Some of this story was used as movie material first in a classic 1938 German film Kautschuk, which was filmed partly in South America. In one scene, Wickham wrestles an anaconda. Today, the South American adventure is again being proposed for a film. Joe Jackson, author of a 2008 biography of Wickham, is advertising his story, The Thief at the End of the World, on a web site of film properties. It is a larger-than-life tale of bio-piracy:
A riveting narrative of the true story of Henry Wickham, a reckless Victorian adventurer who went deep into the malaria-filled jungles of the Amazon and risked disease, death, and the loss of his entire family to grow rich in that contemporary El Dorado, the rubber trade. He failed, but in his despair agreed with the powers in London to raid the Amazon’s most treasured possession—its supply of Hevea brasiliensis, the valued source of ‘India-rubber’ which grew nowhere else in the world. His unlikely success of smuggling 70,000 seeds to London changed the world economy, bankrupting Brazil, handing the world monopoly in rubber to the British Empire, and turning the US against the UK just as the American automobile revolution envisioned a world dominion of its own.
In fact, towards the end of Wickham’s life, it was a member of the Rubber Manufacturers Association of America who sought to secure him an American pension, and on Wickham’s eightieth birthday, the American founder and manager of the US rubber plantations in Sumatra and Malaya sent him £5000, accompanied by a further £1000 contributed by the American oil kings.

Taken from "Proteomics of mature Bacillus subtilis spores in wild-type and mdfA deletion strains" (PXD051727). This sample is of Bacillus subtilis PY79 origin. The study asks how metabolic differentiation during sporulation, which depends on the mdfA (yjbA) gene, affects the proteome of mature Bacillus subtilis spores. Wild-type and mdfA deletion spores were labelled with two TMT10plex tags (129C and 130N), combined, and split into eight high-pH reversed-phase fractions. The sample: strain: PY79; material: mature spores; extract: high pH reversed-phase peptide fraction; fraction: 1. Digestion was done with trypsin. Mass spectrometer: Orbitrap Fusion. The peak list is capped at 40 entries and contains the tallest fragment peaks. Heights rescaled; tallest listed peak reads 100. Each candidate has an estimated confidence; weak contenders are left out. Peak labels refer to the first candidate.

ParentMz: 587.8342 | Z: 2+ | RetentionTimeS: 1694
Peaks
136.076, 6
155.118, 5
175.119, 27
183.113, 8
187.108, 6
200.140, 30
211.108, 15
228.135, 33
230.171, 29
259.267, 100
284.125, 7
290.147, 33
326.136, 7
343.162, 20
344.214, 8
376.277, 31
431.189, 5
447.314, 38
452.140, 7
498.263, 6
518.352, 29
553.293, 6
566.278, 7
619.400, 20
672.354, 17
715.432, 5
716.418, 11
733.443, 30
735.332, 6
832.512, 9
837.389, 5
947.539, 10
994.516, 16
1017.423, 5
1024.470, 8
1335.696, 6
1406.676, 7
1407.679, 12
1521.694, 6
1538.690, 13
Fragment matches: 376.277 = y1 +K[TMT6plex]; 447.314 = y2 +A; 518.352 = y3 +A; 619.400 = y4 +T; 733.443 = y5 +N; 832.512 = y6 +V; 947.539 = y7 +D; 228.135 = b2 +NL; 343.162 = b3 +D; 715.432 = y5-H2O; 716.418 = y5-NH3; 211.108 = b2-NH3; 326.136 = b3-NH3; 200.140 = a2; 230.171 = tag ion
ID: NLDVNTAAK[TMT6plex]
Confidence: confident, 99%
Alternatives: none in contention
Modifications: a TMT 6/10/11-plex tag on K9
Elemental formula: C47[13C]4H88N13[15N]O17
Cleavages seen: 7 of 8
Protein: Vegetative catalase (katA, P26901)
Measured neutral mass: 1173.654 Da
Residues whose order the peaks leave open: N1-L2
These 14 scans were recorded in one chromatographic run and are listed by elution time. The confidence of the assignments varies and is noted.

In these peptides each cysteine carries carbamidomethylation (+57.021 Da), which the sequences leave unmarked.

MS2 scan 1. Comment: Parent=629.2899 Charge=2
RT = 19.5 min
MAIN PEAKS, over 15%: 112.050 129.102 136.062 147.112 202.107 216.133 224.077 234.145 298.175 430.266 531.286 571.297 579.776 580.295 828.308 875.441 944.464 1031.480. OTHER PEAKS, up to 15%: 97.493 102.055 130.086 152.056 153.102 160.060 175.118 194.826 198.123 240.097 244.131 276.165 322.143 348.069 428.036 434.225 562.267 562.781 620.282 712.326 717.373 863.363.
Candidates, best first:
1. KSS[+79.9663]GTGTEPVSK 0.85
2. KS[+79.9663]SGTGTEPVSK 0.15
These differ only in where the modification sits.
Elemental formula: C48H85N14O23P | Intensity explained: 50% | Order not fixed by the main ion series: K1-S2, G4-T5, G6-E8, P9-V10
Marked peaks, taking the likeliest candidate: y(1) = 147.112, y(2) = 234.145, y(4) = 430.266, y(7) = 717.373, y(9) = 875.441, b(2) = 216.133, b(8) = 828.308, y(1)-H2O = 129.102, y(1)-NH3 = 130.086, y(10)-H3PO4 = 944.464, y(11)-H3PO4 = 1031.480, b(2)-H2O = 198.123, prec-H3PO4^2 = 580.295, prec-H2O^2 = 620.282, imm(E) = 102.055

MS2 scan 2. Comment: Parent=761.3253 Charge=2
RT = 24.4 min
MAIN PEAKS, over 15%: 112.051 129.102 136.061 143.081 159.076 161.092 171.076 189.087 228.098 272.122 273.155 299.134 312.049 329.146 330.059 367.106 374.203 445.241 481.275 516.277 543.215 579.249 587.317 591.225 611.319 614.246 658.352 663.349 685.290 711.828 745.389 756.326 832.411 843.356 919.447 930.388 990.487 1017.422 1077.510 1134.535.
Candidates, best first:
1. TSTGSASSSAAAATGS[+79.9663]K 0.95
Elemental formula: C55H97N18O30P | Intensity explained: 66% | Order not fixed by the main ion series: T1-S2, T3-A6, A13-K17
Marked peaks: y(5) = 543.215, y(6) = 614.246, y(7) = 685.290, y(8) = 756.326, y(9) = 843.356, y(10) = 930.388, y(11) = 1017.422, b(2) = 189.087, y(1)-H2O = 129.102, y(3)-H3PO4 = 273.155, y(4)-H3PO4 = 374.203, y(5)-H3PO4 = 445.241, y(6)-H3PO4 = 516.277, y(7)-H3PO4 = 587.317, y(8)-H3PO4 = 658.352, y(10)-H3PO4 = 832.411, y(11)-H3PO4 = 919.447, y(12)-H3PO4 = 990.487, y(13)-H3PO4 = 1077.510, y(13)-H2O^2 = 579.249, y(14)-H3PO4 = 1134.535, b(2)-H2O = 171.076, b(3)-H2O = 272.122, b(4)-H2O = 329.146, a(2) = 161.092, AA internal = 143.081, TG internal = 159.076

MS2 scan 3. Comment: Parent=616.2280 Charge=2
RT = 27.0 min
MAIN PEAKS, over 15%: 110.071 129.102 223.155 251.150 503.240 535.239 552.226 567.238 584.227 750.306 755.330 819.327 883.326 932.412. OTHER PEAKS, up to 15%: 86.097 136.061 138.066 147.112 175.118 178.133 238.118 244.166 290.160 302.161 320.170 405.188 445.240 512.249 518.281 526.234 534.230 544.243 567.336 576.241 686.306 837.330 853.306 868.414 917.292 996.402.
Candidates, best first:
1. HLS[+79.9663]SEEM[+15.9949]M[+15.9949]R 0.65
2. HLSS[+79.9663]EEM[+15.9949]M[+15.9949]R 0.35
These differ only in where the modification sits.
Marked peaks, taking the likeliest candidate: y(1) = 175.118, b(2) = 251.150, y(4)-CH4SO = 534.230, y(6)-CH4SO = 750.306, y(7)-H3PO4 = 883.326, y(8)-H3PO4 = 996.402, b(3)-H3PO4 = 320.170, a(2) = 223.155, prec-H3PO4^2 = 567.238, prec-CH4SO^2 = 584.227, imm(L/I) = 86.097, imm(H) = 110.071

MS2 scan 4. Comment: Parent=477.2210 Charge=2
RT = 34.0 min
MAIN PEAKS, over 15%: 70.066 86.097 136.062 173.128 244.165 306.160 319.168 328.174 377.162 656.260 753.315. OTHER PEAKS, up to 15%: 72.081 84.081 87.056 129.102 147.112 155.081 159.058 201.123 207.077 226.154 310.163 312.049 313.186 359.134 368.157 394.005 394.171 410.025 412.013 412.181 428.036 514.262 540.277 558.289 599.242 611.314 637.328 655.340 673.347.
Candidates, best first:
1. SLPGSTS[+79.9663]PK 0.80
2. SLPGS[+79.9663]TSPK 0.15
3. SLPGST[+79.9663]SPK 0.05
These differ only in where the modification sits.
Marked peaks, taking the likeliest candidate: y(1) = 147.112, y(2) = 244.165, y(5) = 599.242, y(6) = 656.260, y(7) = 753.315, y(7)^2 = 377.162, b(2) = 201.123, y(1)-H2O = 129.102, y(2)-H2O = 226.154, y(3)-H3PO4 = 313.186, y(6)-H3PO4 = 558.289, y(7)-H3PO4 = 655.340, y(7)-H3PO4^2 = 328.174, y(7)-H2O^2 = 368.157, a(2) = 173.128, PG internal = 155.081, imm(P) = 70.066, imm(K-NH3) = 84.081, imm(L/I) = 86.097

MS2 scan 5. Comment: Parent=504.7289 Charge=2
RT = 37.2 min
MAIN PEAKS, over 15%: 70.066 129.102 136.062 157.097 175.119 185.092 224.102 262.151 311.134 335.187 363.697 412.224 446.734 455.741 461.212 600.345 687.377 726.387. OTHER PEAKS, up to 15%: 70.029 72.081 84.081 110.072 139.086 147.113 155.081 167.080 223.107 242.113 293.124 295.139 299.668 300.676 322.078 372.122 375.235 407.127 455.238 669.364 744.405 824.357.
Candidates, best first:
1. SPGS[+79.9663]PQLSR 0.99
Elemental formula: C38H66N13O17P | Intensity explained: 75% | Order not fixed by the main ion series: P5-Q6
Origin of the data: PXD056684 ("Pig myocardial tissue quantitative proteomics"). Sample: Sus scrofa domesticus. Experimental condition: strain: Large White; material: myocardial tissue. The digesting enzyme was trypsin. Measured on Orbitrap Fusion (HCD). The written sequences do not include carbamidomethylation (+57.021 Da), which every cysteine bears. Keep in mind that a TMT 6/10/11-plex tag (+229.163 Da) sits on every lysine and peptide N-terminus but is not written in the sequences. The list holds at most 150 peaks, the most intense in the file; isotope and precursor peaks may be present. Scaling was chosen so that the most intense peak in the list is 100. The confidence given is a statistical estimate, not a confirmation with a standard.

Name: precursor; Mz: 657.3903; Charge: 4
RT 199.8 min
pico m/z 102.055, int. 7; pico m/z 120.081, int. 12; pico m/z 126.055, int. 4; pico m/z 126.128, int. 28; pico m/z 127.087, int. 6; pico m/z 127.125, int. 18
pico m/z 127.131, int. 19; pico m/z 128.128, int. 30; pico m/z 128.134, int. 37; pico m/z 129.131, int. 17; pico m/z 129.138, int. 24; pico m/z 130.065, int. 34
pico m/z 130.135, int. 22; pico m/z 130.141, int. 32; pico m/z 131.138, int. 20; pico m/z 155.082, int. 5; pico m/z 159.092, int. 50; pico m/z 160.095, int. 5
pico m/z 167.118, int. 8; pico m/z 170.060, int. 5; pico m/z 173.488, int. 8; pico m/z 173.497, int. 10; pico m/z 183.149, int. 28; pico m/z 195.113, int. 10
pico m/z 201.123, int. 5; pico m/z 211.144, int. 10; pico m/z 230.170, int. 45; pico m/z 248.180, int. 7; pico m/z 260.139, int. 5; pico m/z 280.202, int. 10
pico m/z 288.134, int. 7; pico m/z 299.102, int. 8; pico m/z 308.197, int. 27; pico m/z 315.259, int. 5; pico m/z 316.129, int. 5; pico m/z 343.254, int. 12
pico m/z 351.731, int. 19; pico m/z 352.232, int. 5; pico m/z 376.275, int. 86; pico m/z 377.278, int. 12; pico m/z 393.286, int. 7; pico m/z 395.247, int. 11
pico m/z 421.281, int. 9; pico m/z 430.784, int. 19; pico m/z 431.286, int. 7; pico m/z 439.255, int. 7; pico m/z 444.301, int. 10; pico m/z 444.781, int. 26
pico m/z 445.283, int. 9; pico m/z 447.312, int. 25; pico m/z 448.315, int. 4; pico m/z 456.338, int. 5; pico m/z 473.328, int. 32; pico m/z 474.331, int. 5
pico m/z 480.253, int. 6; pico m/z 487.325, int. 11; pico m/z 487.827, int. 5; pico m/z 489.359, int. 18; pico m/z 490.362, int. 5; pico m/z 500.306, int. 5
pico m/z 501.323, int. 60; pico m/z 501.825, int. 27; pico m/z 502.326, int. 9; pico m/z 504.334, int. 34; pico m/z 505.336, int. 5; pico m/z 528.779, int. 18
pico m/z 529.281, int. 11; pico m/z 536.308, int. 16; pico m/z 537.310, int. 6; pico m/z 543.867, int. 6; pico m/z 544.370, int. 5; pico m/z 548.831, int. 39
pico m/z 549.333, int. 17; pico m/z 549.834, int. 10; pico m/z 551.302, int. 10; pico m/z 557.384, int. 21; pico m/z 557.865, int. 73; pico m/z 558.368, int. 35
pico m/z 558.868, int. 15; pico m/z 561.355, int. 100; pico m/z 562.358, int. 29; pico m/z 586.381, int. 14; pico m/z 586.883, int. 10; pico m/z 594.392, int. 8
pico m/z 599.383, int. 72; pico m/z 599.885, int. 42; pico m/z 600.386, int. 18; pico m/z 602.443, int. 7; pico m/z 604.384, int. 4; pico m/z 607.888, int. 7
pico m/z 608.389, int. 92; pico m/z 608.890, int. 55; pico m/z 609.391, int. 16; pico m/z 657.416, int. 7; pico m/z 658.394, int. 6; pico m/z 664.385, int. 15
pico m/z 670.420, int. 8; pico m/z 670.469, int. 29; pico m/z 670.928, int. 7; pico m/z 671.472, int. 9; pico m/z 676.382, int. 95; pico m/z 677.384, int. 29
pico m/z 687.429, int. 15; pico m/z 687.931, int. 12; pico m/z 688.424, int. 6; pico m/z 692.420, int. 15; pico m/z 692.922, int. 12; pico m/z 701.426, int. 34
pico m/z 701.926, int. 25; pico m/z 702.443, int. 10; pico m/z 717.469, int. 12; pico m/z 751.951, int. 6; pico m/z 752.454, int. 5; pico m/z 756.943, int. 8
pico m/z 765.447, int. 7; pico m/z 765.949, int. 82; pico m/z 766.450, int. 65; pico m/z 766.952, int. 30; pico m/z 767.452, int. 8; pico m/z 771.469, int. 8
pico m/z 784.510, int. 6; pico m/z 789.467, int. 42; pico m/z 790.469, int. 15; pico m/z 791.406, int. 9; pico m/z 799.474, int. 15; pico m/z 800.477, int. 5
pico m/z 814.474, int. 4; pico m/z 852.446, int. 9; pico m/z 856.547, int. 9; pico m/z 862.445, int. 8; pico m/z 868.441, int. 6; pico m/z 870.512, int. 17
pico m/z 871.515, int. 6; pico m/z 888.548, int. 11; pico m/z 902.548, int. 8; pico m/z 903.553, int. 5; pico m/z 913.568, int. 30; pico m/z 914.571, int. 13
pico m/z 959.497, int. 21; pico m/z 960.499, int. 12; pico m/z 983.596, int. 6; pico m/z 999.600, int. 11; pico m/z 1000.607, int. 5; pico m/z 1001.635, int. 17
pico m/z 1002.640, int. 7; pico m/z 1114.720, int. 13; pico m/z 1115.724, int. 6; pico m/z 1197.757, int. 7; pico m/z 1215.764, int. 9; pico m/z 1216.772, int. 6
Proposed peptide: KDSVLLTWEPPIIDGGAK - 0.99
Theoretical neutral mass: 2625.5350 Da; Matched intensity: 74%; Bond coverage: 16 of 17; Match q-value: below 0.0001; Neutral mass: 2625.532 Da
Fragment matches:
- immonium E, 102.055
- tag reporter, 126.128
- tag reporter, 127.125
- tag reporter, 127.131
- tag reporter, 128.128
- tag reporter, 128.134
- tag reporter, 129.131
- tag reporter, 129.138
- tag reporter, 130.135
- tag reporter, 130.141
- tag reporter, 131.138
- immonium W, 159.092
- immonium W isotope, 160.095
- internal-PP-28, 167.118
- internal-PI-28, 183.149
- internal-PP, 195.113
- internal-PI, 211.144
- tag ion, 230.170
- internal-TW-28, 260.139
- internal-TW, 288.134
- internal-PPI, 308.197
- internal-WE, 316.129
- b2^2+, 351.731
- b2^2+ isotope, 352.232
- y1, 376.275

When Wickham died, his obituary in the Times eulogised him as ‘every inch the pioneer, broad-shouldered and heavily-built with an extraordinarily long wavy moustache, his physical strength…as great as his resolution’. The entry in the current British Oxford Dictionary of National Biography concludes that ‘[h]is shortcomings aside, he remains a paradigm of the nineteenth-century British adventurer and individualist’. He is a representative figure at once typical and outstanding. The largely forgotten larger story of Henry Wickham, however, reveals the chronological and spatial deficiencies of a success-driven narrative. If his failed plant ventures are included rather than set aside, his activities are of more considerable historical interest. The failures are typical of the times too, but what is special about Wickham is the grand scale for a single individual and the vigorous proliferation of his ventures. In nationality, he was a proud citizen of empire rather than a Briton simply, and he was at different times an equally strong proponent of British investment in Brazil and in New Guinea, which he regarded as a country of great promise. Though he farmed for more than 35 years, he was not an emigrant-settler. Though he farmed in four different countries, he was not an itinerant contract worker. Transnational comparisons from the point of view of a settler-farmer are striking when focused by this single-minded man’s activities as planter and plant entrepreneur in widely diverse global locations. His experiences usefully show that problems of labour and the availability of capital investment or land concessions had common extra-national elements, sometimes simultaneously, in diverse parts of the late nineteenth-century world. As for the plants themselves, the lucrative successes of certain major British plant transfers during the eighteenth and nineteenth centuries—of tea, anti-malarial cinchona, as well as rubber—are well known. Extrapolating from Wickham’s various endeavours, it becomes clear that a fairer representation of the activities of imperial transfers would include many attempts that did not meet with success. His various failed attempts are graphic reminders of how the fate of a plant transfer is determined by much more than just agricultural conditions. Indeed, timing and chronology in Wickham’s theatre of activity—the ‘New-New World’ of the nineteenth-century Pacific—become subjects for reconsideration. Here is a tale that shows coincidences that are not entirely matters of chance, initiatives that come just before the time is ripe and a life that crosses imperial and commercial modes of plant transfers.